This is West Virginia’s first online gaming bill. The legislation is surprising, but not wholly unexpected. West Virginia was selected as one of Online Poker Report’s “dark horse” states to pass an online gambling bill this year.
The bill, H 3067, sponsored by Delegate Shawn Fluharty, would “authorize Internet gambling through managed and licensed through existing authorized gaming facilities in West Virginia.”
Per the bill:
“Developments in technology and recent legal decisions have created an opportunity to legalize interactive poker as a means to further enhance and complement the benefits delivered by casino gaming and licensed facilities to or for the benefit of the communities in which they operate;”
Along with Delegate Fluharty, the bill has four co-sponsors:
H 3067 assigns licensing and regulation duties to the West Virginia Lottery Commission.
The bill charges the lottery commission with crafting specific regulations.
But the bill does include a number of baseline regulatory standards. Operators are required to:
The bill allows the Commission to enter into interstate agreements. From the bill text:
“Authorized interactive gaming, once fully developed, will allow persons in this state to participate in interactive games, not only with other persons in this state, but with persons in other cooperating jurisdictions in the United States where interactive gaming has been authorized.”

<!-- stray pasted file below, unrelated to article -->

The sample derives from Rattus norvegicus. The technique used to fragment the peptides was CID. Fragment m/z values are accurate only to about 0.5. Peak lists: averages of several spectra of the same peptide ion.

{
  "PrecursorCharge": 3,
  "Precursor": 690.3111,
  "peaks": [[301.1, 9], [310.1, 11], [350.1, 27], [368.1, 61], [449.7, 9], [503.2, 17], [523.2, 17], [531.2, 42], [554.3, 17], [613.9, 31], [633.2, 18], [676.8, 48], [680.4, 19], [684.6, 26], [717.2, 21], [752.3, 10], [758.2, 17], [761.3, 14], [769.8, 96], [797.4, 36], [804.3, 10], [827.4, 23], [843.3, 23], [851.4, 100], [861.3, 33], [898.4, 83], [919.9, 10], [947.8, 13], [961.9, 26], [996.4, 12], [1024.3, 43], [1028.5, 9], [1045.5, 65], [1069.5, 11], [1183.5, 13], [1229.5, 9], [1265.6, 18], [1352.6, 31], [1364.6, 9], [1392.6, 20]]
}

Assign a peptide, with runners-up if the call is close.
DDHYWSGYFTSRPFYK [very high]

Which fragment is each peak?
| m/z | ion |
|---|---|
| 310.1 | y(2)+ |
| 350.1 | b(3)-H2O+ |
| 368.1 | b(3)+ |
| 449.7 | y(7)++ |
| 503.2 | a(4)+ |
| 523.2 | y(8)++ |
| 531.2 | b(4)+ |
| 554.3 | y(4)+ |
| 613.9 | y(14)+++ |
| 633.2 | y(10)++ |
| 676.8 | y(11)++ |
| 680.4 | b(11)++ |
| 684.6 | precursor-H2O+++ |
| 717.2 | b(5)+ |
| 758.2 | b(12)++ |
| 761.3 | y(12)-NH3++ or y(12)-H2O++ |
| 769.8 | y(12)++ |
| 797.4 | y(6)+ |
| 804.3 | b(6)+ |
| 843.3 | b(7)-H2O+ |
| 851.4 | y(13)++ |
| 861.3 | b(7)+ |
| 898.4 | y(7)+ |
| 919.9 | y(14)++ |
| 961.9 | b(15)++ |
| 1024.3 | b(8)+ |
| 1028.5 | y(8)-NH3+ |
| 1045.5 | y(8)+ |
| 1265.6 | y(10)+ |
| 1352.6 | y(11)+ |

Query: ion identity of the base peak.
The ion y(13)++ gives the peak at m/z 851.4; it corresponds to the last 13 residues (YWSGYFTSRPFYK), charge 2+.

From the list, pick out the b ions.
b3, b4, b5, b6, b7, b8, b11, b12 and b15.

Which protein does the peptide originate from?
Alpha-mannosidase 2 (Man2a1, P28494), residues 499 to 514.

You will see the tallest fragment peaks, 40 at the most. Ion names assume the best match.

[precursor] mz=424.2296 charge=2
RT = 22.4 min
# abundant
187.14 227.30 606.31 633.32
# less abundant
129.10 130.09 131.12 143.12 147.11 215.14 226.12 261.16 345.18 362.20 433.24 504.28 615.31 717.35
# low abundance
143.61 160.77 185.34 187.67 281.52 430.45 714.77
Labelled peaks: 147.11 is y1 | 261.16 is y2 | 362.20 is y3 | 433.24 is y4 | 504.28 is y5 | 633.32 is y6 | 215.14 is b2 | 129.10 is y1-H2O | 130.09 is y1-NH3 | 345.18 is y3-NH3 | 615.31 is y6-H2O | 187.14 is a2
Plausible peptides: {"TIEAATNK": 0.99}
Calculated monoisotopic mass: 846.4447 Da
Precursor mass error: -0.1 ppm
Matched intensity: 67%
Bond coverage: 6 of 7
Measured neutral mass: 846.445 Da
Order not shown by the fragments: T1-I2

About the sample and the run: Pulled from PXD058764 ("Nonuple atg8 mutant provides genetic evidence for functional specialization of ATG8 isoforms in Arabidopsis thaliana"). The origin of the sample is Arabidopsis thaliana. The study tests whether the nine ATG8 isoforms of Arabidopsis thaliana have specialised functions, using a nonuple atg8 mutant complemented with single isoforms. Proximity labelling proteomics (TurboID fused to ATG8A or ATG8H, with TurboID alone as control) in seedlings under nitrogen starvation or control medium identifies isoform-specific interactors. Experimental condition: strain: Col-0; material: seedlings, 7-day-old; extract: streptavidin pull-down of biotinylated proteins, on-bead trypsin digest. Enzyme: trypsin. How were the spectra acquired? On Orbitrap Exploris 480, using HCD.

The bill also prohibits unauthorized internet gambling. Criminal penalties are provided for unlicensed entities operating online gaming sites in the state:
As this is the state’s first crack at legalizing online gambling, it will take a while to flesh out where the legislature is on this issue.
However, West Virginia is a gaming state. There has been talk of online lottery and online gambling dating back several years.
In 2014, John Musgrave, West Virginia’s Lottery Director at the time, was exploring online lottery and online gaming according to the Charleston Daily Mail.
“We’re still exploring (online gaming) because we feel that’s the way the industry’s moving, so we want to plan for it,” Musgrave said, “We have not yet made any decision for how we’re going to implement it, but we are looking at it, studying it and seeing how our casinos in our jurisdiction can move in that direction.”
Current lottery director John Myers was also open to online gaming, telling the Charleston Gazette-Mail in July 2016, “There are certainly things we need to consider going forward. To stay competitive, we’ll have to consider these, as well.”